Whatever good luck the numbers seven and 11 might bring, the Hyde Park group must've tapped into it. Because with their Aug. 7 opening of the instantly popular Eleven, Hyde now commandeers an impressive chunk of the Short North Cap. At this rate of expansion, by decade's end, the steak-heavy chain might well inhabit the whole Short North.

Whatever good luck the numbers seven and 11 might bring, the Hyde Park group must've tapped into it. Because with their Aug. 7 opening of the instantly popular Eleven, Hyde now commandeers an impressive chunk of the Short North Cap. At this rate of expansion, by decade's end, the steak-heavy chain might well inhabit the whole Short North.

I tease, but I do not begrudge Hyde's success; they deserve it. Their upscale seafood, beef and potent potables presented in snazzy settings obviously strike a sweet chord with our populace.

In unleashing Eleven, though, Hyde is staking out a new, less "steaky" claim - and leaving no trend unturned in the process. Literally attached to their Cap steakhouse, Eleven features only the au courant: small plates, fancy cocktails, wine flights and the powerful, barely legal drink absinthe. That's quite a lineup of hot topics there, and I must admit it's a string of hits I unabashedly enjoy.

I also enjoy Eleven's design. I'm a bit of a barfly (surprise!), and so I like that Eleven's smallish round tables and large swath of a handsome, underlit drinking counter refreshingly indicate this is not a formal dining room - it's more of a glorified tavern. But those glories abound.

Said glowing bar, with chocolate and vanilla swivel seats, juts right through floor-to-ceiling High-Street-peeking windows to also serve tipplers on a deluxe patio. Inside, there's lots of polished steakhouse wood and mood-setting, low-simmering amber lighting.

Eleven

591 N. High St., Short North

614-225-9611

Web: hydeparkrestaurants.com

Overall, Eleven's look conveys a lush, roomy space in which to indulge in pampering. But you will have to pay for it. Because while most things at Eleven cost less than $11, the rapidly mounting tally for successive drinks and snacks (and you'll want successive ones) can quickly escalate.

Servicewise, I've found Eleven's black-clad staff to be super-friendly and extremely well-versed in the menu. They seem to be experts at steering patrons through the metal-bound list, which flits around up-to-the-minute hot and cold "tapas-y" treats, stone-oven-baked pizzas with interesting ingredients (like lobster), designer sandwiches and some rather involved cocktails.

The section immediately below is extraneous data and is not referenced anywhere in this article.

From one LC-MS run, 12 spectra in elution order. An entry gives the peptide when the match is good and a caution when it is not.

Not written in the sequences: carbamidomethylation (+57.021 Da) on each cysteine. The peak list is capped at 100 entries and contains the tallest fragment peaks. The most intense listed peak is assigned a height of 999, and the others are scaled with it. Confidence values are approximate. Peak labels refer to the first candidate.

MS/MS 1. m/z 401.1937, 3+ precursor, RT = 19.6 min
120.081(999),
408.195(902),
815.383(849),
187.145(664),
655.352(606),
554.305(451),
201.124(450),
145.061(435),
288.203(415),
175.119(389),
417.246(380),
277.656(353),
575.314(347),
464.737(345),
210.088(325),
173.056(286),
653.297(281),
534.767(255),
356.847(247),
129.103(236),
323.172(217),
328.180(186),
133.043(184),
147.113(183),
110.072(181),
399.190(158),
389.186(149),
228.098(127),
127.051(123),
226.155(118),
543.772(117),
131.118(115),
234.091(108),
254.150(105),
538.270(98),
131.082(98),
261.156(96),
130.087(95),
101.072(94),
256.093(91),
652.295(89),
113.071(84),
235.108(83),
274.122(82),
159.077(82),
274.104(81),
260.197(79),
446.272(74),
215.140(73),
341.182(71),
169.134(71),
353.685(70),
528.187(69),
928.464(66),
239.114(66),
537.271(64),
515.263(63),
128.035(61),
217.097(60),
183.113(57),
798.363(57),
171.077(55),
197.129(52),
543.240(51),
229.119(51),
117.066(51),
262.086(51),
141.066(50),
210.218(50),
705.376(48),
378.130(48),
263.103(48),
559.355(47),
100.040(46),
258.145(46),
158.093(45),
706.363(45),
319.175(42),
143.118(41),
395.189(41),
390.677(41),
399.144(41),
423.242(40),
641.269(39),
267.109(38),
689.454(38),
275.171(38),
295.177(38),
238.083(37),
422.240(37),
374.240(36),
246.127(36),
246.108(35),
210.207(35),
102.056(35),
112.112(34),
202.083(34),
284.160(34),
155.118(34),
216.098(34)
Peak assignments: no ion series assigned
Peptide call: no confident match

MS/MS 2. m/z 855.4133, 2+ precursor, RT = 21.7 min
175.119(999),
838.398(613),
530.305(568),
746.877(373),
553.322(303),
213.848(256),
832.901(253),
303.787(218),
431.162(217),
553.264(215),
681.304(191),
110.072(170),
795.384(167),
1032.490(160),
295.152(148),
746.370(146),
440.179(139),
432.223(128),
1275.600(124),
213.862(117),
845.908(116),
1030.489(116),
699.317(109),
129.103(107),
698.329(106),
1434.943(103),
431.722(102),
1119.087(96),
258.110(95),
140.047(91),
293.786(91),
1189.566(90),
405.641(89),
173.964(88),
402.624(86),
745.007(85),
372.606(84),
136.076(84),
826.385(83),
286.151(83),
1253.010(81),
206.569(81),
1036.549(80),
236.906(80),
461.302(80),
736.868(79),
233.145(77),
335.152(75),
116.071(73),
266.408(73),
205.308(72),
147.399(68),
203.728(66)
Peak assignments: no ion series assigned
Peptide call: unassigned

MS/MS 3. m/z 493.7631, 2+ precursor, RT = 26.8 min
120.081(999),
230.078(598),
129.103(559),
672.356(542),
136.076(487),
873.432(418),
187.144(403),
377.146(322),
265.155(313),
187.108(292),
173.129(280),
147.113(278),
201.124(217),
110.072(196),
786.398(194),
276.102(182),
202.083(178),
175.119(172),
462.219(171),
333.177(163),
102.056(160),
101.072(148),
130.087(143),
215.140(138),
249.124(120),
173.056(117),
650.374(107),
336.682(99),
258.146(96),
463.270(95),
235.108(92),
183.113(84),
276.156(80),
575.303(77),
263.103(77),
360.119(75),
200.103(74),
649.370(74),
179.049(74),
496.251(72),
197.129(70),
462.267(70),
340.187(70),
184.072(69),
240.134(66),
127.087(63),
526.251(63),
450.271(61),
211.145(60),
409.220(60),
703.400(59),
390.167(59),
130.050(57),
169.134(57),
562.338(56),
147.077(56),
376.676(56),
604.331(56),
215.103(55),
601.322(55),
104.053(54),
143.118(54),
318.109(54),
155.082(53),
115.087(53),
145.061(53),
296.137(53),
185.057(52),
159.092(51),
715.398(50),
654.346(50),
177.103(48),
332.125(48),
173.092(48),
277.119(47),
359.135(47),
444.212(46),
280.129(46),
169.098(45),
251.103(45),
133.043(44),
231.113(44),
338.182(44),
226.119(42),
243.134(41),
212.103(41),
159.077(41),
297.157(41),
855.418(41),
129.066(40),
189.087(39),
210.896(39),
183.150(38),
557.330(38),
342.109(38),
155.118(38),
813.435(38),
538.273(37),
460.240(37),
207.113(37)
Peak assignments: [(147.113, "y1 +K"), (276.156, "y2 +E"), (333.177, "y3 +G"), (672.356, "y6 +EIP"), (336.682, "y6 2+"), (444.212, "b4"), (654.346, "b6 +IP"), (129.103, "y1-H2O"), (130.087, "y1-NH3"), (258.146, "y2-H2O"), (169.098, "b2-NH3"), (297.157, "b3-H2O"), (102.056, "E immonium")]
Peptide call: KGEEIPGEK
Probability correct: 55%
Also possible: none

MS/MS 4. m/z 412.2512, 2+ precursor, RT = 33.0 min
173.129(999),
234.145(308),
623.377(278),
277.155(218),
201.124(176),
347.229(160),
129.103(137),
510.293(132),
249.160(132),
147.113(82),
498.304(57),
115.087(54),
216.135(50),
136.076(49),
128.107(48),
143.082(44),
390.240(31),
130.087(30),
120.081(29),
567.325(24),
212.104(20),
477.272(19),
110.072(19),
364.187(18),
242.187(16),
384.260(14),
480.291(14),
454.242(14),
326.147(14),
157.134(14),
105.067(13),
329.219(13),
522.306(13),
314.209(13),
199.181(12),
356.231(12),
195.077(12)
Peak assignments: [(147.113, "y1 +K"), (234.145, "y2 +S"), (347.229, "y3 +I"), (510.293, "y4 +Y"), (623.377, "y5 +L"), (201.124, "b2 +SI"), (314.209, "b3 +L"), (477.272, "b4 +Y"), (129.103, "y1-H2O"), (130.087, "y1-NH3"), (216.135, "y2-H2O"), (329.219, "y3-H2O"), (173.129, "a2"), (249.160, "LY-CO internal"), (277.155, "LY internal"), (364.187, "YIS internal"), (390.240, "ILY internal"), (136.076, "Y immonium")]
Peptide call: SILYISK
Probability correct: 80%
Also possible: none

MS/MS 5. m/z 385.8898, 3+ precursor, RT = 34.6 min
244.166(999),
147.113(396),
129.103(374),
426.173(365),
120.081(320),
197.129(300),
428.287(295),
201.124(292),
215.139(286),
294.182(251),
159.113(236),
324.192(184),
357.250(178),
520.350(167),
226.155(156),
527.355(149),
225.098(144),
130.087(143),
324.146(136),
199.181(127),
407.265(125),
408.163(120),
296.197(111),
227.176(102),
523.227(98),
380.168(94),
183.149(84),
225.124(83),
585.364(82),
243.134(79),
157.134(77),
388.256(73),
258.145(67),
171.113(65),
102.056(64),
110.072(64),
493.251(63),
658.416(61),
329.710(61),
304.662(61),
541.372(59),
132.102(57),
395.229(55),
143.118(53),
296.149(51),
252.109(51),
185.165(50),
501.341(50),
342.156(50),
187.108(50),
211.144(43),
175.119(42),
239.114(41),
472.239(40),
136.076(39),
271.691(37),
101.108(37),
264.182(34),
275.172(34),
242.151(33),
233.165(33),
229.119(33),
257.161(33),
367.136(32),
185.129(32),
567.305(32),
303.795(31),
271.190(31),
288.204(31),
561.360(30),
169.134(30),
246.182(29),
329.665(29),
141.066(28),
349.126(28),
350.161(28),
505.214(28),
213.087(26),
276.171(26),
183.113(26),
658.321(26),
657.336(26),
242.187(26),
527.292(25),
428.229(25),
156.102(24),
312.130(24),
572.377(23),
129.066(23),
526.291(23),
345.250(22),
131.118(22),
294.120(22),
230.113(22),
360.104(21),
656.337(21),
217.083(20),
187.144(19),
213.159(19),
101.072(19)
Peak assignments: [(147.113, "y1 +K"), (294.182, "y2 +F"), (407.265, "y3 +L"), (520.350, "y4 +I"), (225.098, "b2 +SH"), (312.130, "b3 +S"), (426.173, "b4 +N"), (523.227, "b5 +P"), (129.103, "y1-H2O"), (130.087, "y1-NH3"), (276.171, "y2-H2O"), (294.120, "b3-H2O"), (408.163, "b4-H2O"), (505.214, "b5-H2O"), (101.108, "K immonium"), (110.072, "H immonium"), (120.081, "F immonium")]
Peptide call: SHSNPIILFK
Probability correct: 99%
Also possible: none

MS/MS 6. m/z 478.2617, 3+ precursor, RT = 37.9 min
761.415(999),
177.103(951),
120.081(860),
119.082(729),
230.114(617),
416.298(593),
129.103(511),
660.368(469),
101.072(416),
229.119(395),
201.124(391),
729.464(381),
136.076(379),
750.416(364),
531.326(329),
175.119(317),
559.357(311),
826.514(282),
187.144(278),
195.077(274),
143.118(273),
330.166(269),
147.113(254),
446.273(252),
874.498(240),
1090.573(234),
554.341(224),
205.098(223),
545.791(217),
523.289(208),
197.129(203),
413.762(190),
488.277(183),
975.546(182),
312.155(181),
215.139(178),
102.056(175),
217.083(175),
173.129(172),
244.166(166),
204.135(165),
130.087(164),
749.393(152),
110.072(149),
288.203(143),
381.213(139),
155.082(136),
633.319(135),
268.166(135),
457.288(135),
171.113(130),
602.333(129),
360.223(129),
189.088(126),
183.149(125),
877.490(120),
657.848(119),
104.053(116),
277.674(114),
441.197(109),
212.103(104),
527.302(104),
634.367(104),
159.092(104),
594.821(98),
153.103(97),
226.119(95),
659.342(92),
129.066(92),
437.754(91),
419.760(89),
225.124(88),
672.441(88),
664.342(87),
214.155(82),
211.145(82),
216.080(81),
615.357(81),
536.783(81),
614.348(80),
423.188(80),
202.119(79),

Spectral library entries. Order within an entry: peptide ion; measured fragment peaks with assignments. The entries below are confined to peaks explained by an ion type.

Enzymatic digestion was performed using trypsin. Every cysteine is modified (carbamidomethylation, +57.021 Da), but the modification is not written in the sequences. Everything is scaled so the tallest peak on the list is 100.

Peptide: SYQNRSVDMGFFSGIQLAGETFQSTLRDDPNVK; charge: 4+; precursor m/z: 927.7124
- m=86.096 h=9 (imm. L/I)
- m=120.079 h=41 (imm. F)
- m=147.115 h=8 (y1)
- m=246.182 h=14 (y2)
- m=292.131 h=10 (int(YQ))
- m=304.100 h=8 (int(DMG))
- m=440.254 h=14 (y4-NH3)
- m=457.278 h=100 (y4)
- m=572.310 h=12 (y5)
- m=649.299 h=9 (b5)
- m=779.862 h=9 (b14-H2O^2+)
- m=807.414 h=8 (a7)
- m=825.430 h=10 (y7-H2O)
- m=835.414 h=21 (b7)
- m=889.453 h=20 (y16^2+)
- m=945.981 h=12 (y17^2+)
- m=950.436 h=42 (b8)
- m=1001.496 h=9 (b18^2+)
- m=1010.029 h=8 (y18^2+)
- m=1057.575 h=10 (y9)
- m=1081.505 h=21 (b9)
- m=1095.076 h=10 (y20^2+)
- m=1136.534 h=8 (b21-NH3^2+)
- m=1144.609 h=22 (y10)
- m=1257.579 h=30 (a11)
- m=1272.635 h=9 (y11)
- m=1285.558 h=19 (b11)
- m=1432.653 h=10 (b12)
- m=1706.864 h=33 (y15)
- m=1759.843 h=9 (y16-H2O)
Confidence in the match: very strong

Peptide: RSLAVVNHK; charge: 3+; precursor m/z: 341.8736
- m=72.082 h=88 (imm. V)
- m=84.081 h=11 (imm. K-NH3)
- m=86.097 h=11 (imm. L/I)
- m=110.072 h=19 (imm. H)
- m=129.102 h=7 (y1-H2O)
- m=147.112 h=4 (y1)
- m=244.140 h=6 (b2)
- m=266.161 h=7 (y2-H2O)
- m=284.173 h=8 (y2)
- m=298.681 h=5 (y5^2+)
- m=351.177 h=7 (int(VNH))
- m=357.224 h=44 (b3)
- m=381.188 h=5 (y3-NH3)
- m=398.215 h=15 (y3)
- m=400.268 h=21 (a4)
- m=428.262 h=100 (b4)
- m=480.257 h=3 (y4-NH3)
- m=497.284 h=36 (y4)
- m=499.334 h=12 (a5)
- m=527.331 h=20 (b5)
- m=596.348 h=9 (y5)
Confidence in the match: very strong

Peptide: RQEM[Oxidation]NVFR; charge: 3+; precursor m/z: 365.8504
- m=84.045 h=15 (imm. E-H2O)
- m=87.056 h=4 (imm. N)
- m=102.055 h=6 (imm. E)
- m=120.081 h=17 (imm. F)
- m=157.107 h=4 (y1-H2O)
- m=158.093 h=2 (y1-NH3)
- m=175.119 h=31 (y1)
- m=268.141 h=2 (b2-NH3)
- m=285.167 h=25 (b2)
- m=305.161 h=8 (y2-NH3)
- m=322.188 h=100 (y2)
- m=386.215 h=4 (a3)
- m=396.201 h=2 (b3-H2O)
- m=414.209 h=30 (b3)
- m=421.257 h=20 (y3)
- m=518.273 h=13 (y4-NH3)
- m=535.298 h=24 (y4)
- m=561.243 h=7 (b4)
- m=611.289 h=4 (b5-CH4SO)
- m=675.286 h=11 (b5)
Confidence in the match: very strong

I liked most of what I tried, but found all of it to be of good quality. In the end, I'd say if you tend to make fast friends with the fabulous and trendy, then you might find Eleven to be your lucky number.

In the mix

Eleven dabbles in what it calls "molecular mixology," which here reads more futuristically than it actually drinks. Here's a few old and "new wave" cocktails I sipped.

Grand Absente Absinthe ($9): An ounce of this blast-of-anise, 138-proof green giggle juice came served ritualistically with an attention-getting, table-dominating, water-dripping glass mechanism and a sugar cube

Brulee Cherry Gin Rickey ($11): For all its "flaming bitters" claims, it's basically a lean, mean, gin-centric drink

Brulee Old Fashioned ($11): A great, fruity, dry and aromatic cocktail

I also tried some of Eleven's special "$4" (at happy hour only) cocktails.

French Martini: Came with a sherbet-like "citrus foam" on top, and was as sweet as punch

Citrus Caipiroshka: Like vodka-spiked sweet lemonade

On the plate

My menu adventures at Eleven

Spicy Crispy Tofu ($7): A triumph; three large, crispy-crusted wedges were perfectly fried and stacked above a mildly spicy, potently gingered, carroty sauce

Tuna Carpaccio ($7): House-made potato chips lent a (questionably necessary) fatty crunch to excellent, firm, rare ruby shingles of fish that were spice-crusted (included fennel seed) and served with a snow-white, freshly pickled fennel salad

Lobster rolls ($11): Two squat tubes were made of cleverly ironed-flat hot dog buns enveloping lots of decent lobster meat; complemented by house chips and a nifty "peperonata"

Thai Beef ($7.50): Firm, wispy noodles with thin slices of beef sported a nice, spicy kick but were overwhelmed by sesame oil

Salad Eleven ($6.50): Refreshing, pretty salad with brittle strips of fried prosciutto, manchego cheese and a thick, sweet, tart quince vinaigrette

Spanish Pizza ($10): Plump, salty green olives, spicy chorizo and slivers of garlic synergistically enlivened Eleven's thickish and puffy, yet snappy and toasty, pizza crust

Warm Lemon Souffle Cake ($7): A loose, citrusy mass with an unusual bitter finish was plopped onto a rectangular plate alongside a buttery caramel sauce and creme fraiche